An investigation into the Jackson Police Department by the Tennessee Comptroller’s Office was released Friday morning, drawing attention to “questionable money-handling practices” within the narcotics unit seizures and forfeitures. of Jackson-Madison County (JMCMNU) dating back to 2018.
A Jackson police captain at the center of the investigation used a safe located at the Jackson Police Department to “temporarily store funds in her custody” until she could make a bank deposit on the City of Jackson bank account.
Inquiries to JPD and former chief Julian Wiser did not receive an immediate response.
An inventory of the safe taken by investigators on March 5, 2021 revealed that $399,531.26 was inside – and according to the findings, some of the money had been in the captain’s custody and control since July 2019.
Money consists of government contributions, fines, grant proceeds, seizures, and forfeitures that are used for unit-related purchases, activities, and more, including counter-narcotics operations , drug education, drug treatment programs and non-recurring general law enforcement expenditures.
By state law, all municipal funds must be paid into their official bank account no later than three business days after receipt.
After discovering that the captain was storing the huge amount of cash in the safe and had not made any deposits in the official bank account “for some time”, the management of JMCMNU took an inventory of the contents of the safe.
Investigators found discrepancies regarding at least $15,027.50 in seized cash, settlement proceeds and various payments, including a shortfall of $6,639 that investigators confirmed the captain had received but could no longer substantiate.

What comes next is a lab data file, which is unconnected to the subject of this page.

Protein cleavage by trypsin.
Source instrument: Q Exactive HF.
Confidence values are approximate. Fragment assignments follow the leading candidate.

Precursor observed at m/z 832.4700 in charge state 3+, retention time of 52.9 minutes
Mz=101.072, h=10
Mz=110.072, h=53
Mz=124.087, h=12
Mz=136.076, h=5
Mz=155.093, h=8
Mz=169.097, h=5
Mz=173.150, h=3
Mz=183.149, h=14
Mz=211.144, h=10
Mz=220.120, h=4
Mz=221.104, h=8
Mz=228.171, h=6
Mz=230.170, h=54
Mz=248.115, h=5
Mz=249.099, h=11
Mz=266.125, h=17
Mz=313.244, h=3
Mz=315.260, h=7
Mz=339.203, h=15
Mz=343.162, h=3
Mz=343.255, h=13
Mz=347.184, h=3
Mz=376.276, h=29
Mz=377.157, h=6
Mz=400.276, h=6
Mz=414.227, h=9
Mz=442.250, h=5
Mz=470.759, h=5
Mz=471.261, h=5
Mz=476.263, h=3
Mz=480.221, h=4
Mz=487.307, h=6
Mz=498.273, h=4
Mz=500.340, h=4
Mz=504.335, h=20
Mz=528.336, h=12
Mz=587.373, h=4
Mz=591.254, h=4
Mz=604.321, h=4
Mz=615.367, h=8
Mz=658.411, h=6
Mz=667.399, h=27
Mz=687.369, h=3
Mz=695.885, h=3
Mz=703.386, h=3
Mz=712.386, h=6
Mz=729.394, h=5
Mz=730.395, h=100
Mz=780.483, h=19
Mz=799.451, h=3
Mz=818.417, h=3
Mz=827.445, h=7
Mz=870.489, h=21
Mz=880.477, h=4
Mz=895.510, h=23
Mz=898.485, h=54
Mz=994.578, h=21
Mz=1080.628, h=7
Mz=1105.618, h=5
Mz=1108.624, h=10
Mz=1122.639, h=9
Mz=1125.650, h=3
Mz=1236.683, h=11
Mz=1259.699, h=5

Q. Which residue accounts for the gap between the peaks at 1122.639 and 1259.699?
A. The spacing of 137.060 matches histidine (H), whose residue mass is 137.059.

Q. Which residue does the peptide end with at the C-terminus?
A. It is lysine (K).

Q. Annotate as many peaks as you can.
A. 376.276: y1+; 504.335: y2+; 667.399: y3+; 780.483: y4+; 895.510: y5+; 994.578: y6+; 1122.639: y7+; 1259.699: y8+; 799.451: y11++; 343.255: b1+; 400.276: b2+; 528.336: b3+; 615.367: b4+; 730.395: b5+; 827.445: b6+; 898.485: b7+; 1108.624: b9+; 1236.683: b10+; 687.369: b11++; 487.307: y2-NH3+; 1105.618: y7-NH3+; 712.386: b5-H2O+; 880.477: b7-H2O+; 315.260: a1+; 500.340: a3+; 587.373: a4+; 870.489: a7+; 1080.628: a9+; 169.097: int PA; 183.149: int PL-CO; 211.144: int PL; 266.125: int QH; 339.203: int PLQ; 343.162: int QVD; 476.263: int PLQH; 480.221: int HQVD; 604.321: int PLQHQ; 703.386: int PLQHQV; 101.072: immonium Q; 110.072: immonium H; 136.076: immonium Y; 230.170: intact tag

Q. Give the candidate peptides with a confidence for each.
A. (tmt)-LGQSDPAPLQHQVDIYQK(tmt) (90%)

This was determined based on a proof form and property receipts, which indicated that the captain was the final custodian of the funds. However, the captain “could not provide any documentation” indicating that the funds had been deposited in the official bank account, and the revenue office had no documentation associated with these transactions.
Following the meeting with investigators, the captain found $1,088.50 apparently in four forgotten envelopes “under papers” in the safe.
The Captain later found and deposited cash and money orders after the March 5 inventory that totaled $7,300.
According to the comptroller’s conclusions, “investigators are questioning the fate of this money which was in his custody and control before and during the March 5 inventory. The captain claims the money was either in the pound or under his computer screen.
During an interview with the captain on August 23, 2021, the captain claimed that she “did not steal, borrow or hand over money” and that she returned “every penny” she ever had. collection.
She also said that she had indeed turned over all the money and could not explain why the revenue office had no record of all of these transactions.
However, some transactions were completed within these timeframes.
On March 19, 2021, the captain deposited $3,500 into the official bank account – funds that had been in his custody since September 18, 2020. According to investigators, the captain “could not recall the exact circumstances”, but said said the money could have been kept in the foreclosure file at the pound. She added that she thought she pulled out the folder to “look at the auction items and find the envelope with the money.”